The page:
I have a solution. I find a good book and kick back and read. When my mind is engaged elsewhere, the words sometimes sneak out of the black hole on tippy-toes. That's when I grab a sticky and jot the word down quickly before it disappears.
I bet you thought the biggest problem for a writer was finding the time to write. Nope. It's lassoing the words before they get away!
Friday, March 9, 2018
I thought about my options. One was to just toss a short story at the end of a book as a little lagniappe. But I find myself feeling cheated when an author does that, particularly when they don't mention it in the book description. Invariably, the book is far shorter than I anticipated because the author planned to add on the short story.
My second option was to use related short stories as an add-on with a series story. But then...what about the stories that don't have any related worlds? What to do with them?
Finally, I decided to just publish them in sets of two. I call them desserts because they're not long enough for a full meal. And really, isn't dessert the best part?
All of them will have the same cover. Most of them have been extensively revised and expanded to offer my readers a delicious experience. And they'll all be 99 cents.
So...keep an eye out for Romance Desserts: One. It will be coming out in May--something luscious to enjoy with the spring flowers and warm sunny days!
Monday, March 5, 2018
How do you recommend a book you love?
Thursday, March 1, 2018
One reader wrote to ask if I had a 'plan' for book order release. Well...no. I did, but then I discovered some books were going to require more work than others so my current plan is to alternate a series release with a standalone release. And we'll work it out from there. I have a couple new releases close to readiness. I'll insert them when I can. In the meantime, I appreciate the readers who are purchasing the reissued books. Thank you so much for your support. And thanks to my fellow authors who are sharing my release information!
It might seem reissuing a book would be a simple thing, but as an author, I can tell you it's not what it seems. Inevitably, when you re-read your book, you note errors and changes you need or want to make. Now, I'm not talking about huge revisions to the story. But, I am talking about things like the word 'that'. Heh. In some books, it's obviously my favorite word. The last book I edited, my favorite phrase was 'at the moment'. And there were a LOT of 'moments'. And 'so'. Yeah. So, so, so...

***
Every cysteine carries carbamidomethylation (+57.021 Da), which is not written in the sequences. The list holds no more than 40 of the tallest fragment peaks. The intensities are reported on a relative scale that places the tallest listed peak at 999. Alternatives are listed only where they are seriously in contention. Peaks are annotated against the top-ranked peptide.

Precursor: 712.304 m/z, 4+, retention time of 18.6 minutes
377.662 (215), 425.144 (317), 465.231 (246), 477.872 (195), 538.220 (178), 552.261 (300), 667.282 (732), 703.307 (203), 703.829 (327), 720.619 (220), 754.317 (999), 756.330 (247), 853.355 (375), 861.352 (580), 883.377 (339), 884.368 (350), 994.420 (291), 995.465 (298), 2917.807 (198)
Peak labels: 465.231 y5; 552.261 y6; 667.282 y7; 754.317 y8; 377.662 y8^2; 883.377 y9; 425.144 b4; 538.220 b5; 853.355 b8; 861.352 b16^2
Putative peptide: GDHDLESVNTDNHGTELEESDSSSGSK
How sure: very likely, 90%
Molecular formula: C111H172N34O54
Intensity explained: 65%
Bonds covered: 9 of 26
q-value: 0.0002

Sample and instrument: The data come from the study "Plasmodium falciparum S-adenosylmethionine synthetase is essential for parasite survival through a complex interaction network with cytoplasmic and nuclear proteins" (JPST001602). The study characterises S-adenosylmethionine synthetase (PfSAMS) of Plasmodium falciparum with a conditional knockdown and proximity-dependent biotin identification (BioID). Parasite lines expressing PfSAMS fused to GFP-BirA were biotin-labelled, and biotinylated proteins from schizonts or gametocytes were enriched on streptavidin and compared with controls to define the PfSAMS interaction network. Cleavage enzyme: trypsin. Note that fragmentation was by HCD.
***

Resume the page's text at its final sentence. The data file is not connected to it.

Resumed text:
I do have a series I'm working on for time-line issues. Lots of time-line issues. The books have already been published--and read by many readers--so why worry about it? Well, I have more books planned for that series. And the time-line issues will certainly impact those new stories. The solution? Fix 'em now. Most readers wouldn't notice them until they reach those new books, but then...yeah, maybe they would. Maybe they'd notice the odds and ends I picked up--especially if they're like me and they read a series in one sitting, so to speak. You tend to notice stuff more when you do that.
Anyway, that's the plan! As I have a better idea of my schedule, I'll try to let you know! In the meantime--back to the plot!
Monday, February 5, 2018
First...I've tried just about everything. Exercise. Counting calories. Diet plans. Over a year ago, the hunk and I joined Weight Watchers. He lost 55 pounds. I lost 15. And stumbled to a halt.
Changed up our menus. Switched around how I used my points. Still hung in there at 15 pounds and no counting down. My glucose counts were fluctuating all over the place. And yes, I was miserable.
Then one night I watched a short piece on television. You know the kind I mean. Three minutes with the lead in, "It might not be what you're eating, but when..." Absently, I listened while I had my dinner. But as the woman in the piece listed her medical issues, and explained exactly what she changed (as part of a study group at Johns Hopkins), I paid more attention. Then I thought...why not? What did I have to lose?
Well, it turns out, the first week I lost .8 pounds. The second week I lost 1 pound. Hmmmm. And the sugar? Dropped significantly, with six days out of seven coming in well under my top target number of 120.
What did I do? I stopped eating after six p.m. That's it? That's it. I have water to drink.
But what about other dietary changes? I didn't change anything else because this was a test for that one factor. I will give it four weeks. If it continues to hold true, then I'll slowly add other changes. By then, the weather should be better so I can resume my walks.
Why is six p.m. the magic number? Well, actually, it isn't. The crucial number is six hours before you go to bed. For me, that's midnight. Will it work for anyone? Maybe not.
But as I said...what do you have to lose?